Develop a web tool, mobile device app or add-on for existing apps or websites that leverages NASA imagery and climate data to illustrate the impacts of our changing Earth in areas of interest to you. Some ideas to explore include:
- Use NASA Earth observations data, social media, smart phones, and Short Message Service (SMS) text phones to collect Earth observations and connect public in local, regional, and national networks to communicate about our changing planet.
- Examine current natural events curated by NASA’s EONET (Earth Observatory Natural Event Tracker) by browsing global historical and near real-time imagery from space.
- Upload images or other data points demonstrating visible observations and how they compare to satellite data. For example, generating early-warning alerts or validating precipitation rates reported from NASA’s Global Precipitation Measurement Mission.
- Integrate NASA imagery with a mobile assistant to allow for dynamic image generation based on a basic request structure.
NASA has a variety of Earth observations that are publically available which could enable citizen science to enhance existing weather or mapping applications.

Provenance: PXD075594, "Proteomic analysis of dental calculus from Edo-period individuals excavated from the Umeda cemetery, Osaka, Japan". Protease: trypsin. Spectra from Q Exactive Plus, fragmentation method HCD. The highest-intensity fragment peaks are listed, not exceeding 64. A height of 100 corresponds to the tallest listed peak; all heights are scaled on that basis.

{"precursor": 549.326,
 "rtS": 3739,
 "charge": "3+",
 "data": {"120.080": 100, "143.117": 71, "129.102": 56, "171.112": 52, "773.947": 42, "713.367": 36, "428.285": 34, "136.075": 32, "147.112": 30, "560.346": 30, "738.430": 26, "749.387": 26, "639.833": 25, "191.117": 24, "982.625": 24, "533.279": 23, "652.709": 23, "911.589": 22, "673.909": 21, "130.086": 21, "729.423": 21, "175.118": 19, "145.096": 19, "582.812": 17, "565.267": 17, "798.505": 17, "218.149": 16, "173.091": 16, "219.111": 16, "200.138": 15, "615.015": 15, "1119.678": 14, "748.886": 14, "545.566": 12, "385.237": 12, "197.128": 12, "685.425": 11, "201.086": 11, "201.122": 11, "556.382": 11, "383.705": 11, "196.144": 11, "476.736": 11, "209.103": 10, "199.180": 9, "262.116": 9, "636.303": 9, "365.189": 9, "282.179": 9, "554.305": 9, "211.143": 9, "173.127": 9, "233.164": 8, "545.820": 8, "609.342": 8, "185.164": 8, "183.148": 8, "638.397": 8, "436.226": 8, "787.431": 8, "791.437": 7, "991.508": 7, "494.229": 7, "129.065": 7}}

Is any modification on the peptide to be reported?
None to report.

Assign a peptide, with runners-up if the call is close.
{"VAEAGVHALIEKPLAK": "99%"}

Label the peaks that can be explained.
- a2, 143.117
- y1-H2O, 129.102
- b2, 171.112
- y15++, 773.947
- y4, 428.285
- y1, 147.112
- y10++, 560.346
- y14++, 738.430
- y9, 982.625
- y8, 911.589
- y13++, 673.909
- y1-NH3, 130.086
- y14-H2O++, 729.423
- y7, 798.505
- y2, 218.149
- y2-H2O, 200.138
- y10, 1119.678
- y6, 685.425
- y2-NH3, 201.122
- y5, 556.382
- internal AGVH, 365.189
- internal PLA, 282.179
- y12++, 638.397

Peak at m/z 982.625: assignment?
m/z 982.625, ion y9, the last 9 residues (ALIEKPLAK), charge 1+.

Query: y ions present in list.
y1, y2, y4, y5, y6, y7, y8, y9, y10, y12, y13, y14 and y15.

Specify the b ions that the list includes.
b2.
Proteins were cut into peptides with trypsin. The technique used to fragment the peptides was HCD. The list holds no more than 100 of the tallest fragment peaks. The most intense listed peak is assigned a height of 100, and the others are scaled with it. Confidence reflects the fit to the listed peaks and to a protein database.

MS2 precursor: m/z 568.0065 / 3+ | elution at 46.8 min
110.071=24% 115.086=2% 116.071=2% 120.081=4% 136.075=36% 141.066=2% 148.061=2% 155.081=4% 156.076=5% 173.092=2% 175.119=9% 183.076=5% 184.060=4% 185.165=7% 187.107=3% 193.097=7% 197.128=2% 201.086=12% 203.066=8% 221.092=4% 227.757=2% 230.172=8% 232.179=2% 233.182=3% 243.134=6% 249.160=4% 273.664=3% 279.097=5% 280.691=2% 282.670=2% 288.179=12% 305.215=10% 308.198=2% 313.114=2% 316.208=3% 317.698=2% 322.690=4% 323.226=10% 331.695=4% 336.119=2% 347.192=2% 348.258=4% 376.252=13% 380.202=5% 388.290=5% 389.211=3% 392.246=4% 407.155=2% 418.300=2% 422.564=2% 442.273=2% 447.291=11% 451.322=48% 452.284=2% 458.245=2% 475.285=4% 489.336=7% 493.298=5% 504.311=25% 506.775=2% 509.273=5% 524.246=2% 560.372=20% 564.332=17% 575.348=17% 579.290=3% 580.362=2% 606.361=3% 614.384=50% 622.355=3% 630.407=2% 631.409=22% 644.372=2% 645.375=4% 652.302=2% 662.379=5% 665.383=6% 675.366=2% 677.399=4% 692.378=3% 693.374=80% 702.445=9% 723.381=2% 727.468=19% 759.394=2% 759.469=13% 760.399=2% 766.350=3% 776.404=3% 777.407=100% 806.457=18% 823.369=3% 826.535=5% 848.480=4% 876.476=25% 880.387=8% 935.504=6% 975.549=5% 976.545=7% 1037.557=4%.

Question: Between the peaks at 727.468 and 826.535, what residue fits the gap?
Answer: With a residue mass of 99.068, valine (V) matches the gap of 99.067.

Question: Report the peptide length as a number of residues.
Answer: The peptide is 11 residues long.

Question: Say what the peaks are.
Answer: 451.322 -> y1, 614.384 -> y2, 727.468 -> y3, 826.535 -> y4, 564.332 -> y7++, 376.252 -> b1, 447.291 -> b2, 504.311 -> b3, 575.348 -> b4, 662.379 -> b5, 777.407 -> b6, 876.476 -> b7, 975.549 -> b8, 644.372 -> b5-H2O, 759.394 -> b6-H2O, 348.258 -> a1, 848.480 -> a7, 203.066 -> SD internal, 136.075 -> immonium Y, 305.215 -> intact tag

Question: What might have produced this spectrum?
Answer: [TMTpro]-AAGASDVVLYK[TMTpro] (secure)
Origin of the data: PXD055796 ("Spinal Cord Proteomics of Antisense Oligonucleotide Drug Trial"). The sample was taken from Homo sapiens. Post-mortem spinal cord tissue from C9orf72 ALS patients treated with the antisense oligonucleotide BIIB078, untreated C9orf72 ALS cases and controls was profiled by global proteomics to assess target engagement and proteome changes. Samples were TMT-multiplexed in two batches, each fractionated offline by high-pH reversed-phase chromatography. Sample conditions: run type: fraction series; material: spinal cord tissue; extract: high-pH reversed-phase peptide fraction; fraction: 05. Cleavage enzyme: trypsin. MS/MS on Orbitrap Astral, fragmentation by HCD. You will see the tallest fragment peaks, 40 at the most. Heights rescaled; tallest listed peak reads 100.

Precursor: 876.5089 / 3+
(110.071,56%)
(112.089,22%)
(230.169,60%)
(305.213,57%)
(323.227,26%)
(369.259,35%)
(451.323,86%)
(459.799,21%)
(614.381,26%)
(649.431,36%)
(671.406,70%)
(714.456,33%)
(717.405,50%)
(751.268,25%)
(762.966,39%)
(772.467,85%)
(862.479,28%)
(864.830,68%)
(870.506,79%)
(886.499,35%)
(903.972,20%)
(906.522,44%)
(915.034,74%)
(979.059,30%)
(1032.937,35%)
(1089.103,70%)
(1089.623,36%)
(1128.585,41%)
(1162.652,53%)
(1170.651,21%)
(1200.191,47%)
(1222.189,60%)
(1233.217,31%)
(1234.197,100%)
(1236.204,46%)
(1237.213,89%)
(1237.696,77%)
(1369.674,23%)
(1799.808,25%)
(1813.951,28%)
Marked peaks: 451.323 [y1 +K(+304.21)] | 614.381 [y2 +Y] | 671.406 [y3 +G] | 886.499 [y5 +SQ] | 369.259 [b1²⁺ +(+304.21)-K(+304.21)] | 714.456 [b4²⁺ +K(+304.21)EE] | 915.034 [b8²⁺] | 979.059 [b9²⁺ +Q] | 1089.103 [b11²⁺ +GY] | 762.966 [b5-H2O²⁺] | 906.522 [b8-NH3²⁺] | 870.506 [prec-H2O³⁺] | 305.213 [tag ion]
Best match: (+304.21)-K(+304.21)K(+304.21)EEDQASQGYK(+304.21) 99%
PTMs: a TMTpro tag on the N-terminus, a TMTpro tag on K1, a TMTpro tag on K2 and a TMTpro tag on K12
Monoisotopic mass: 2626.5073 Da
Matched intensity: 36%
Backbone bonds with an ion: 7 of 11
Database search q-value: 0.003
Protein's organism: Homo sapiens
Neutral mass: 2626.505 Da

The following NASA websites have useful information which could contribute to your design:
- The NASA Global Imagery Browse Services (GIBS) project provides historical and near real-time daily global images taken from space through standard protocols. These imagery products show true color pictures and representations of remotely sensed science parameters (e.g. Sea Surface Temperature, Sea Ice Concentration, etc.)
- The Earth Observatory Natural Event Tracker (EONET) is a prototype web service that provides curated natural event metadata linking to web service-enabled image sources
- The Global Precipitation Measurement (GPM) mission provides the most accurate and comprehensive collection of rain and snowfall ever assembled. The public can utilize this data for climate studies, weather analysis, and other applications
- Leverage NASA’s land surface data found in MODIS
- ClimateSERV is a tool that allows development practitioners, scientists/researchers, and government decision-makers to visualize and download historical rainfall data, vegetation condition data, and 180-day forecasts of rainfall and temperature to improve understanding of, and make improved decisions for, issues related to agriculture and water availability.
- Organize NASA MODIS land surface temperature product for remote assimilation into SERVIR’s ClimateSERV tool. ClimateSERV provides basic analysis and download capability for low internet-bandwidth users in SERVIR regions.